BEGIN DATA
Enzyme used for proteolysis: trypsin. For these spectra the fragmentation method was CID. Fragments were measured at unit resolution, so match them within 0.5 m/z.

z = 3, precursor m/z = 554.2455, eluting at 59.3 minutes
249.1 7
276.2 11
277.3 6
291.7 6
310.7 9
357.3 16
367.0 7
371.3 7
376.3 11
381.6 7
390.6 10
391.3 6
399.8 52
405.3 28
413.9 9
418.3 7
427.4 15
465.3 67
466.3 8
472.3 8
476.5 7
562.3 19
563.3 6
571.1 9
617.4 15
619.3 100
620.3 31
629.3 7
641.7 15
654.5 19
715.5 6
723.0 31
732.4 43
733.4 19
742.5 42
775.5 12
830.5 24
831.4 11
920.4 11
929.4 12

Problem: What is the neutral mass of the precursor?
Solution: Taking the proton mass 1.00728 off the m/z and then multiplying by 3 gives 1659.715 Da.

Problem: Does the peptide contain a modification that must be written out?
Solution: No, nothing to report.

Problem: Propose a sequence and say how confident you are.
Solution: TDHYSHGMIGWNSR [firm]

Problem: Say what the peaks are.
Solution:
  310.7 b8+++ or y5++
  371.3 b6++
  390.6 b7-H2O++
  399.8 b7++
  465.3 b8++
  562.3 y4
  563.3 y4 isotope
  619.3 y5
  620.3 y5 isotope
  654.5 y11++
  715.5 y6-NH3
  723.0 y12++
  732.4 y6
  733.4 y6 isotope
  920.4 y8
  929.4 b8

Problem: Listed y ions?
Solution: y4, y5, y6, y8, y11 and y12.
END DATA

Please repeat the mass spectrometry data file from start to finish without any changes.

Enzyme used for proteolysis: trypsin. For these spectra the fragmentation method was CID. Fragments were measured at unit resolution, so match them within 0.5 m/z.

z = 3, precursor m/z = 554.2455, eluting at 59.3 minutes
249.1 7
276.2 11
277.3 6
291.7 6
310.7 9
357.3 16
367.0 7
371.3 7
376.3 11
381.6 7
390.6 10
391.3 6
399.8 52
405.3 28
413.9 9
418.3 7
427.4 15
465.3 67
466.3 8
472.3 8
476.5 7
562.3 19
563.3 6
571.1 9
617.4 15
619.3 100
620.3 31
629.3 7
641.7 15
654.5 19
715.5 6
723.0 31
732.4 43
733.4 19
742.5 42
775.5 12
830.5 24
831.4 11
920.4 11
929.4 12

Problem: What is the neutral mass of the precursor?
Solution: Taking the proton mass 1.00728 off the m/z and then multiplying by 3 gives 1659.715 Da.

Problem: Does the peptide contain a modification that must be written out?
Solution: No, nothing to report.

Problem: Propose a sequence and say how confident you are.
Solution: TDHYSHGMIGWNSR [firm]

Problem: Say what the peaks are.
Solution:
  310.7 b8+++ or y5++
  371.3 b6++
  390.6 b7-H2O++
  399.8 b7++
  465.3 b8++
  562.3 y4
  563.3 y4 isotope
  619.3 y5
  620.3 y5 isotope
  654.5 y11++
  715.5 y6-NH3
  723.0 y12++
  732.4 y6
  733.4 y6 isotope
  920.4 y8
  929.4 b8

Problem: Listed y ions?
Solution: y4, y5, y6, y8, y11 and y12.